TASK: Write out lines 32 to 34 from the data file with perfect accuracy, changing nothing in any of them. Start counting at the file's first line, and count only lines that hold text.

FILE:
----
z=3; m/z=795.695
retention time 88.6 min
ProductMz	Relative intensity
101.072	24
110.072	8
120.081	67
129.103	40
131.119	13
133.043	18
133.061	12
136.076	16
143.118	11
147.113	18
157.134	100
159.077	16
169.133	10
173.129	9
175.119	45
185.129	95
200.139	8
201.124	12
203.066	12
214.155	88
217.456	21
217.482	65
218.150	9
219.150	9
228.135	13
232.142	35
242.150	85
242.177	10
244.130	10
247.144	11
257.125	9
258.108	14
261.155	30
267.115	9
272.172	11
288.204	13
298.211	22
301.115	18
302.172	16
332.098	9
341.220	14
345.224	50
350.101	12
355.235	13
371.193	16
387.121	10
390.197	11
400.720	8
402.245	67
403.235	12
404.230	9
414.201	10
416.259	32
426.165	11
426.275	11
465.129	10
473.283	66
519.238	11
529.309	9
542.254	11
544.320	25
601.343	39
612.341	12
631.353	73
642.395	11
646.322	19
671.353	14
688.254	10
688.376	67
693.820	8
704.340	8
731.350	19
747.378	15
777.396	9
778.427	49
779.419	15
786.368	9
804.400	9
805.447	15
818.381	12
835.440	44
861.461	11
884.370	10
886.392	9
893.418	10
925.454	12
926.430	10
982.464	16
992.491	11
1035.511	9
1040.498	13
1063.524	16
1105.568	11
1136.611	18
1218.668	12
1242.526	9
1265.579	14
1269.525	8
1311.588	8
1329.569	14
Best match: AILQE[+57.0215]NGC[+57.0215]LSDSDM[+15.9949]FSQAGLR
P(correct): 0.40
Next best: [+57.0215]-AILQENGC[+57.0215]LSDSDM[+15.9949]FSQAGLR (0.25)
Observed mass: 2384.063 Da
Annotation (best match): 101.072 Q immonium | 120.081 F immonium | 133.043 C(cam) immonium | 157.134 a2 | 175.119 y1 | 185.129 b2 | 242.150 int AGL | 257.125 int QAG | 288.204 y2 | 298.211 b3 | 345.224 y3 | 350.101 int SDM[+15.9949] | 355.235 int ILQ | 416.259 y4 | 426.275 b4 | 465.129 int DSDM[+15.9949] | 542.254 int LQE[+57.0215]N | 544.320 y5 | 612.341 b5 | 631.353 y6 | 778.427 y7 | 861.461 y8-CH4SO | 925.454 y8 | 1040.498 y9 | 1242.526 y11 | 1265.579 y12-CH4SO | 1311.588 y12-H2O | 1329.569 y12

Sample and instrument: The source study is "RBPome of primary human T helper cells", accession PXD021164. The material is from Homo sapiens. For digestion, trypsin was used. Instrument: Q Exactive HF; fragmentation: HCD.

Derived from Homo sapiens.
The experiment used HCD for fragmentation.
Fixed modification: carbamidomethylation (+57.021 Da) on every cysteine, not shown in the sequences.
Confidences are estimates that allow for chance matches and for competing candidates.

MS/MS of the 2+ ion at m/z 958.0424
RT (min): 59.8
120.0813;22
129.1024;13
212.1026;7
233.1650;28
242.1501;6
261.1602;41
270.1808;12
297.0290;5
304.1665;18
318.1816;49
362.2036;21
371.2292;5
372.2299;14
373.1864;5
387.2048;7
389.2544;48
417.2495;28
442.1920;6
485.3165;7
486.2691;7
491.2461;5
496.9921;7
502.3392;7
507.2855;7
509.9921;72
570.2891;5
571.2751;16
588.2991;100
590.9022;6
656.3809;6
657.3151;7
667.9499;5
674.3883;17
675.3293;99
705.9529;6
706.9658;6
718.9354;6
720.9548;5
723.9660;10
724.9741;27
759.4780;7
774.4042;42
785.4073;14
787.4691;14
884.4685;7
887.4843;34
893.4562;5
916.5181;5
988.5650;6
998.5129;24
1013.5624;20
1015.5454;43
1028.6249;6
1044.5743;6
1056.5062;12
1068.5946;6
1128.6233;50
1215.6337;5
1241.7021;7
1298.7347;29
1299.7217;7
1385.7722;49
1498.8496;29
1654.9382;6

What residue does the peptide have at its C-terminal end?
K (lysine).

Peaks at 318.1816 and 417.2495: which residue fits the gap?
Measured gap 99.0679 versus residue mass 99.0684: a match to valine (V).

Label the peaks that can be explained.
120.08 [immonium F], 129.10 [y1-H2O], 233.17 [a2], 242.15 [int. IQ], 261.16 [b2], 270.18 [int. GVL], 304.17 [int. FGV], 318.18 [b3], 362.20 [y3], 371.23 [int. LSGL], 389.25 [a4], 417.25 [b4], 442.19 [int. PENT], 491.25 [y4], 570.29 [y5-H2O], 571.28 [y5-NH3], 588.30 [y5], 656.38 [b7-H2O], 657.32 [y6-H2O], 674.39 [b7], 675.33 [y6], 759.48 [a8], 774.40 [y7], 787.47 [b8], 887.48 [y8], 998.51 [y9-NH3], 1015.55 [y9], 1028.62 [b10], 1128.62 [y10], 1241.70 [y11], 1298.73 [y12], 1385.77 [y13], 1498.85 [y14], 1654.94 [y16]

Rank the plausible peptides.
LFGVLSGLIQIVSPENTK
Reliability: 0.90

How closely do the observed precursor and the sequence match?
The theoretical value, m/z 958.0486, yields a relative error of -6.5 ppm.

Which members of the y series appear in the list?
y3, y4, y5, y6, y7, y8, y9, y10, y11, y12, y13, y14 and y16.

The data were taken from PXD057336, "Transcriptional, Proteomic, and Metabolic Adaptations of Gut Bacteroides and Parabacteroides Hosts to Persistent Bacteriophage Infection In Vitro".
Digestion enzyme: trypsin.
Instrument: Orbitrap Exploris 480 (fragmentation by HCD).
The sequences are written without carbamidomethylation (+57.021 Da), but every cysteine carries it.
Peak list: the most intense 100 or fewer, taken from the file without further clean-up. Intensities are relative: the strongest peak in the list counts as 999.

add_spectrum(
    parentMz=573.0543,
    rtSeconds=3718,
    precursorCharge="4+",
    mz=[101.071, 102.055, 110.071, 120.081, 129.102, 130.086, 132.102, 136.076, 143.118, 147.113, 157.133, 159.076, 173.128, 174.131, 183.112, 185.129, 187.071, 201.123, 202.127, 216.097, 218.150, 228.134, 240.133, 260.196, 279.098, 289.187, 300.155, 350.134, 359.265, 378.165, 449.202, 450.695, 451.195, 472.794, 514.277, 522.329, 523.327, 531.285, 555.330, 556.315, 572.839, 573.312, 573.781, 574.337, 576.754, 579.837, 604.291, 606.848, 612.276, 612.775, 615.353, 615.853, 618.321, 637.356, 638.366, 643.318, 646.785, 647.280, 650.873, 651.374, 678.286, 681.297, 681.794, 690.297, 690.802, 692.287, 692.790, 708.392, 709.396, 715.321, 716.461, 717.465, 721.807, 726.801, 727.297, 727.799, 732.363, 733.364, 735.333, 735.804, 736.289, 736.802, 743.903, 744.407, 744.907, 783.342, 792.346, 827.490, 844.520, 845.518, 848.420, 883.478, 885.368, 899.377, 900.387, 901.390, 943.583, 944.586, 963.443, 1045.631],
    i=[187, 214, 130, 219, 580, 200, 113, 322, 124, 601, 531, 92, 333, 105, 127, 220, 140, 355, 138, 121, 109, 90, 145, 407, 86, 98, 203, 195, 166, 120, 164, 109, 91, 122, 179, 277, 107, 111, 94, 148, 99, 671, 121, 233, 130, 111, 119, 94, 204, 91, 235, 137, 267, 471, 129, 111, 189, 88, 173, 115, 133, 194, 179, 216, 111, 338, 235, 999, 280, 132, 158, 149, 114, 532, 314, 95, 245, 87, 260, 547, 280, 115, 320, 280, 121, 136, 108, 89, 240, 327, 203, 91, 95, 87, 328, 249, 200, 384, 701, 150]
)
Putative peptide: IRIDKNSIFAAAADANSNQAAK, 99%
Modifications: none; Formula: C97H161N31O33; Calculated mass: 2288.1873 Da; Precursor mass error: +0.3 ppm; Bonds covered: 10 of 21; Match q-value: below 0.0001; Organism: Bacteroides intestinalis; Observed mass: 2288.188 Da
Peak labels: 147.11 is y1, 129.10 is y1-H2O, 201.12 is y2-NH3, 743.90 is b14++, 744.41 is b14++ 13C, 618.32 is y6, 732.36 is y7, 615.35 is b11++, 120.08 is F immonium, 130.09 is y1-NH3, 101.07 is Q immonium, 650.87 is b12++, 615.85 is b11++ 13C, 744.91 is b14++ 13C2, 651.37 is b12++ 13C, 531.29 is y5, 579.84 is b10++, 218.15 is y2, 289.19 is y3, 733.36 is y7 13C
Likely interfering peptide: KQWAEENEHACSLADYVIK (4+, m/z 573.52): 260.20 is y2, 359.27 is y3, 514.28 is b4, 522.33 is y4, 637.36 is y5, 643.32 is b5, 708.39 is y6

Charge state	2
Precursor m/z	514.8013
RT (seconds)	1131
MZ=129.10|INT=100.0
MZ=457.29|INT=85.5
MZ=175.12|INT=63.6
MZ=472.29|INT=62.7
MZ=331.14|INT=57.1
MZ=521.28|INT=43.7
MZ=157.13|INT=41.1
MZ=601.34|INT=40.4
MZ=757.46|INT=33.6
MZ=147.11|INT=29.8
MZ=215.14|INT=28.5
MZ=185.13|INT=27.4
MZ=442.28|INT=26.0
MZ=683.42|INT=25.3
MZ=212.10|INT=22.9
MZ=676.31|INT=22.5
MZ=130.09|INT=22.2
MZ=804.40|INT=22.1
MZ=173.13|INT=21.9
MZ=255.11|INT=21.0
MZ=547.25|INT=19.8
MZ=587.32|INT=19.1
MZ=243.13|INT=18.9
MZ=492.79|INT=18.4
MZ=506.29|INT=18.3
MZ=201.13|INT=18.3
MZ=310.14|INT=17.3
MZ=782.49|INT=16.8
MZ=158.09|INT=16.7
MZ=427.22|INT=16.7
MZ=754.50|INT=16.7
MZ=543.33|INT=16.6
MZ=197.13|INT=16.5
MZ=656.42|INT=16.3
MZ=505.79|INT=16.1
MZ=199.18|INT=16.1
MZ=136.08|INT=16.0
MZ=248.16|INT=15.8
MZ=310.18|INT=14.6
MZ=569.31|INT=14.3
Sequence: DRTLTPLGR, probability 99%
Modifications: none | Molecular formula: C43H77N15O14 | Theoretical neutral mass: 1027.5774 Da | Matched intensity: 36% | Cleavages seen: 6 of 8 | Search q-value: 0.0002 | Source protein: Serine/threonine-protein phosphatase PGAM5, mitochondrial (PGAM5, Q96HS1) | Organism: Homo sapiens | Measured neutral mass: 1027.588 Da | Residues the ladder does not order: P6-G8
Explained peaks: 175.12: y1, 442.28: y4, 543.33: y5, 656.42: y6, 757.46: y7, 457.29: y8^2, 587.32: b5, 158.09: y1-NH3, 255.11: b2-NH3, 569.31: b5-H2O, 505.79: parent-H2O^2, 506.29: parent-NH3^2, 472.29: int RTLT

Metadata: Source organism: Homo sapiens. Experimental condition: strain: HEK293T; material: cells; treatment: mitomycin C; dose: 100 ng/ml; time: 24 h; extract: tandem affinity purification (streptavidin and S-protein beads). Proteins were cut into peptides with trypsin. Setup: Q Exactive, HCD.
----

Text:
244.130	10
247.144	11
257.125	9